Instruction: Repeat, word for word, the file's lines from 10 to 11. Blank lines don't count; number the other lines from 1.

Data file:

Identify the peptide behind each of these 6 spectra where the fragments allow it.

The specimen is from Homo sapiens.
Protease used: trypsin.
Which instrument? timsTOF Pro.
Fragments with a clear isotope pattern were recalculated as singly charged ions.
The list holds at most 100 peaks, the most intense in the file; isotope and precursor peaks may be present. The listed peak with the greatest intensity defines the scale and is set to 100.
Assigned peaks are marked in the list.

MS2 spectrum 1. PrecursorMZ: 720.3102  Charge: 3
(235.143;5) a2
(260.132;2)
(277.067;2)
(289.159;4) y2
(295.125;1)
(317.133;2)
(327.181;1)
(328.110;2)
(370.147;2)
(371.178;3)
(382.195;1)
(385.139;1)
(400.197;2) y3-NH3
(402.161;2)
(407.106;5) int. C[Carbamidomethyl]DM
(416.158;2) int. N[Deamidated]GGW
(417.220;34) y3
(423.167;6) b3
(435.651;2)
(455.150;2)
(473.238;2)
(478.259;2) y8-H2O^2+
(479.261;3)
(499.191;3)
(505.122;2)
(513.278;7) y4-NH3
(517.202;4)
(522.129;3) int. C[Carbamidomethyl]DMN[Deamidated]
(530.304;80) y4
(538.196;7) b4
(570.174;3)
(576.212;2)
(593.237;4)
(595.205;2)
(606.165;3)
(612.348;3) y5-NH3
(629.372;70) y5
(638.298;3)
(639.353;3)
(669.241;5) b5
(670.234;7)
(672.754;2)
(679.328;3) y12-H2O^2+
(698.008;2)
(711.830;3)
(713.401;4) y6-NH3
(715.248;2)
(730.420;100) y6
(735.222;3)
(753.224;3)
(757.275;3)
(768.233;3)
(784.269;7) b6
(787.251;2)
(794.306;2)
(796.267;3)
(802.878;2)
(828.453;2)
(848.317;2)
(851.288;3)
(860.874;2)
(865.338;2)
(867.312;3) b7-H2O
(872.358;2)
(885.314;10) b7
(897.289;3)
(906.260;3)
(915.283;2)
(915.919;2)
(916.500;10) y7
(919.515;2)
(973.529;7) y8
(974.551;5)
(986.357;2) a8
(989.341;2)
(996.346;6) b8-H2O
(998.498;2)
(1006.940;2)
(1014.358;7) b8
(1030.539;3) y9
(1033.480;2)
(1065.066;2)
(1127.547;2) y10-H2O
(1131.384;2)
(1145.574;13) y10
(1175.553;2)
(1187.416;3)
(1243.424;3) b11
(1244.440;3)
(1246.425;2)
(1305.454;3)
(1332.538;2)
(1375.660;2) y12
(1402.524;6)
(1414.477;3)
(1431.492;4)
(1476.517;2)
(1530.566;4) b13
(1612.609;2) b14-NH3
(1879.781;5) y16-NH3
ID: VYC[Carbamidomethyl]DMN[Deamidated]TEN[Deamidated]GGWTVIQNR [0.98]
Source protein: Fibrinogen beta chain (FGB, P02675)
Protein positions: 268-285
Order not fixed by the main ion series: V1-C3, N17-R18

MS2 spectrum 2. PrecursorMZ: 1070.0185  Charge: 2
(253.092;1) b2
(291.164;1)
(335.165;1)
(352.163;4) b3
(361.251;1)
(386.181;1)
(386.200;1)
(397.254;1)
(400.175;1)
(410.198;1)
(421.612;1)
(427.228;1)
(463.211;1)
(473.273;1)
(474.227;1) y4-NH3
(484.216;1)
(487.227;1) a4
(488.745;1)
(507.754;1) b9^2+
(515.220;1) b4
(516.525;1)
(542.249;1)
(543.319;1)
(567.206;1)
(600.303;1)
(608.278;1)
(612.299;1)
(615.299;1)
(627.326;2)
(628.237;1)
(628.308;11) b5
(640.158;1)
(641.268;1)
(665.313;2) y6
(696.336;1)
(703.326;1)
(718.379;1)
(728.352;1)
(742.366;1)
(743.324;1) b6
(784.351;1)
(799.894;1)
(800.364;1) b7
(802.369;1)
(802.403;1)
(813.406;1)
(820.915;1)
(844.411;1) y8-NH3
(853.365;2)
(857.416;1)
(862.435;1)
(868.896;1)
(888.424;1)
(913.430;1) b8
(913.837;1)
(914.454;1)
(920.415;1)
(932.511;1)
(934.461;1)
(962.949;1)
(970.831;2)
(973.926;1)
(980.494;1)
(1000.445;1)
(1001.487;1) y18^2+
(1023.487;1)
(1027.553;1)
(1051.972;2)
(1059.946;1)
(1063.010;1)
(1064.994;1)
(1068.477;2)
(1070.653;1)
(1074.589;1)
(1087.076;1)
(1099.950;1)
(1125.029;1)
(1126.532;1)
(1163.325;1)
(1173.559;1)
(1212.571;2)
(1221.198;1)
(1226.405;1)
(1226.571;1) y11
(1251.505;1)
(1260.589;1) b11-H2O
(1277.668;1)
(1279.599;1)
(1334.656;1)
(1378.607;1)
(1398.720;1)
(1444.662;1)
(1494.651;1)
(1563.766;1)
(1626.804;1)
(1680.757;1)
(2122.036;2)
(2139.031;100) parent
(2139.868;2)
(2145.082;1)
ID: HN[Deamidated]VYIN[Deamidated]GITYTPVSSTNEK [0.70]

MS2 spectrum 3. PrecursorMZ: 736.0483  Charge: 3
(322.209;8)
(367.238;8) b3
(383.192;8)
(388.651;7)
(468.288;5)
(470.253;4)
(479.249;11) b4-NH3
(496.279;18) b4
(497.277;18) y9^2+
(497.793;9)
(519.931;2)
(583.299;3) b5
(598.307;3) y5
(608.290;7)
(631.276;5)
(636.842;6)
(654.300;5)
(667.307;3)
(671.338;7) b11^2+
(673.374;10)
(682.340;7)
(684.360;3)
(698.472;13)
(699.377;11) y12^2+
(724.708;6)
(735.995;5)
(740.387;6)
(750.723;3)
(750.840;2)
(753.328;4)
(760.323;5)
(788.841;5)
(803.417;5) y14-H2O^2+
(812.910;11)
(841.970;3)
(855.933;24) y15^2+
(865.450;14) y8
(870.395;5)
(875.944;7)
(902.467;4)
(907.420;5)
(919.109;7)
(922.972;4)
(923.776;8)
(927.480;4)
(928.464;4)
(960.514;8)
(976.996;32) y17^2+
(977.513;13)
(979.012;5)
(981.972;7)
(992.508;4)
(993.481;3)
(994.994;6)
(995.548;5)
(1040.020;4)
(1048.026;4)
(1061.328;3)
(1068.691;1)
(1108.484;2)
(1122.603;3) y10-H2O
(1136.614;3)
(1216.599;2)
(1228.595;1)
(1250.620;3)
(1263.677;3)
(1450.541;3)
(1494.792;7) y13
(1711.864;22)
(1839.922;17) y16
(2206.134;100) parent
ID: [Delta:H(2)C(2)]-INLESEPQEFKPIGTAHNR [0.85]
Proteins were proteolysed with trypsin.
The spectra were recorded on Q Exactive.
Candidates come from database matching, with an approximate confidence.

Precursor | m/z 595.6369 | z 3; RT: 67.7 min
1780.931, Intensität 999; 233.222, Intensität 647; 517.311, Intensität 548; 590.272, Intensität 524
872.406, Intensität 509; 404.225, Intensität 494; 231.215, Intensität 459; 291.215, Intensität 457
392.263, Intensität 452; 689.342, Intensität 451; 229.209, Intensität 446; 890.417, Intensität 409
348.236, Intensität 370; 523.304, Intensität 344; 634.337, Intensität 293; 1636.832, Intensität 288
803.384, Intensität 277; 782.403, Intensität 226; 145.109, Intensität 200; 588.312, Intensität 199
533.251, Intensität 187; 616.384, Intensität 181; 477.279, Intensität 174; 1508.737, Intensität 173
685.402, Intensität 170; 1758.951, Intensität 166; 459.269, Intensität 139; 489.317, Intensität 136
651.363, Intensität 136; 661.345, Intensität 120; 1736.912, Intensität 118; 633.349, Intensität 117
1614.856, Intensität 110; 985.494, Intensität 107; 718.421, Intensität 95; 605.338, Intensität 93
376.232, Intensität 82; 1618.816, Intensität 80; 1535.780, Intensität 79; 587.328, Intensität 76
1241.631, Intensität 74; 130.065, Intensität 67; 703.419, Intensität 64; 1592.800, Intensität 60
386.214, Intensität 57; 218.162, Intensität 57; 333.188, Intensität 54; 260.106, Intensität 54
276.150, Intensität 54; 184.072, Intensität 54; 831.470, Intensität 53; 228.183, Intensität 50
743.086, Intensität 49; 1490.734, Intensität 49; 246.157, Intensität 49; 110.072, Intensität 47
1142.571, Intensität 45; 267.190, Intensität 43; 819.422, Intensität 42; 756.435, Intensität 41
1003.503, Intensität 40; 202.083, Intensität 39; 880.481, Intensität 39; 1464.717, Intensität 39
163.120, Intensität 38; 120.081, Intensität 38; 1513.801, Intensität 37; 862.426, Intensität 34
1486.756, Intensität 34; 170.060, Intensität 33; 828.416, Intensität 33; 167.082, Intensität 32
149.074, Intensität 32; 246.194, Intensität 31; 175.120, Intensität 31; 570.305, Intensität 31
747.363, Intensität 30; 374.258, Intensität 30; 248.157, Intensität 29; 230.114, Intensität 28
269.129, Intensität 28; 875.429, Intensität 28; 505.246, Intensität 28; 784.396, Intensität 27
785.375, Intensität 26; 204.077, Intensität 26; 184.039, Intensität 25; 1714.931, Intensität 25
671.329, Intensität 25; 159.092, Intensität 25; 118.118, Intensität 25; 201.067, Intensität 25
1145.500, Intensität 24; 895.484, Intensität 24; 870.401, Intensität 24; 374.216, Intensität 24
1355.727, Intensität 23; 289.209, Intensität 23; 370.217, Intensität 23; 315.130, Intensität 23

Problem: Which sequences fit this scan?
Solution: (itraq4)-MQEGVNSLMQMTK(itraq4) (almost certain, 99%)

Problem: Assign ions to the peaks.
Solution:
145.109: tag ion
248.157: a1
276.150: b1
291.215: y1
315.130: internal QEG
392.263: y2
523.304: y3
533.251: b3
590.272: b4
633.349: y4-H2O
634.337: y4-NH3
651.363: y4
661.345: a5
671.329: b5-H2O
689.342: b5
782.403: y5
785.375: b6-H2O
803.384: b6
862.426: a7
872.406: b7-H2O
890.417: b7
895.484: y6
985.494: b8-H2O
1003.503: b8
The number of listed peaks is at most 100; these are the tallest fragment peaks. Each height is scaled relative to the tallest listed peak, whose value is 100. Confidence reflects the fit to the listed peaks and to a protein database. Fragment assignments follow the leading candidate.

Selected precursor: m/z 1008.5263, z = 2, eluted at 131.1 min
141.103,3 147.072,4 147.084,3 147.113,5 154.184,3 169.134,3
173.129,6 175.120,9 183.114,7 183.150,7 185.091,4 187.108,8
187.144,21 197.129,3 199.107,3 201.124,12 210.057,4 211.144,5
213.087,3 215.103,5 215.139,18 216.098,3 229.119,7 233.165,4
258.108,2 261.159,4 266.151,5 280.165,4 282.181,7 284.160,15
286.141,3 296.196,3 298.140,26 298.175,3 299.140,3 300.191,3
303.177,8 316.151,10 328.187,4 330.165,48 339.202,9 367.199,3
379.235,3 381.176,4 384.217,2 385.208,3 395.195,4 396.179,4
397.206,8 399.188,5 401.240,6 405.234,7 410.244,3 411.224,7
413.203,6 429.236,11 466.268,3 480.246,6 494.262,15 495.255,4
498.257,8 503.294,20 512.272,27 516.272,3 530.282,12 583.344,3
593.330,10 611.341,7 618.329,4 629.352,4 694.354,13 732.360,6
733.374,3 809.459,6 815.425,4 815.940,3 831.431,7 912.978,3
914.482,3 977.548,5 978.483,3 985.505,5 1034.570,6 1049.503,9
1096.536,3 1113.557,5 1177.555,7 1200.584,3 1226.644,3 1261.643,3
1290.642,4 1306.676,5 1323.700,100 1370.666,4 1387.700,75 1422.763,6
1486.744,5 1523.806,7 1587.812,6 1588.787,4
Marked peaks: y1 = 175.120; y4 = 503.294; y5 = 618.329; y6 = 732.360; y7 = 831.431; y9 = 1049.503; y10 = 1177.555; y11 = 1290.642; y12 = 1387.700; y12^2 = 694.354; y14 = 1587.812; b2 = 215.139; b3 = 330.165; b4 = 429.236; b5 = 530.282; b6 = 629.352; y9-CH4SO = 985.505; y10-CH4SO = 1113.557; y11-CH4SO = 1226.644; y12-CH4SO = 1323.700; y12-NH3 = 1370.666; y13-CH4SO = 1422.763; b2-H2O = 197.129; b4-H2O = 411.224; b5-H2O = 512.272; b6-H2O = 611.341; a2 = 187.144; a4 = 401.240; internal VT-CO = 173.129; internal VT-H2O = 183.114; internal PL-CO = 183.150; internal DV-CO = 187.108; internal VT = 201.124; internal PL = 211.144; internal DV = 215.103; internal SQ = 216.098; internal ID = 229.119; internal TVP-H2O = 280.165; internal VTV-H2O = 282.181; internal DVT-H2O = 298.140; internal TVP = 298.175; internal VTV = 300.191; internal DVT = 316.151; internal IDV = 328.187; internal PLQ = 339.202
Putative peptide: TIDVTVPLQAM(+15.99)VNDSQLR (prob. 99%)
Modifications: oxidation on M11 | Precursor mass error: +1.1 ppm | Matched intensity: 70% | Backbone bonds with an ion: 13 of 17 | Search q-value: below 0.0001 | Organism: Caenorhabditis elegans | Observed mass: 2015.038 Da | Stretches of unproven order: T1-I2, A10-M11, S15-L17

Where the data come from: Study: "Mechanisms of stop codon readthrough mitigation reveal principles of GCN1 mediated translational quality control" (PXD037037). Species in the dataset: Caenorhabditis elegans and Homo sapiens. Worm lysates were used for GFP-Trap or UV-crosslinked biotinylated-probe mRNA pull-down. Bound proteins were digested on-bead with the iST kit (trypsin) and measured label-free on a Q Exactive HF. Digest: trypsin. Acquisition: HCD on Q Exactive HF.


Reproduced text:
(260.132;2)
(277.067;2)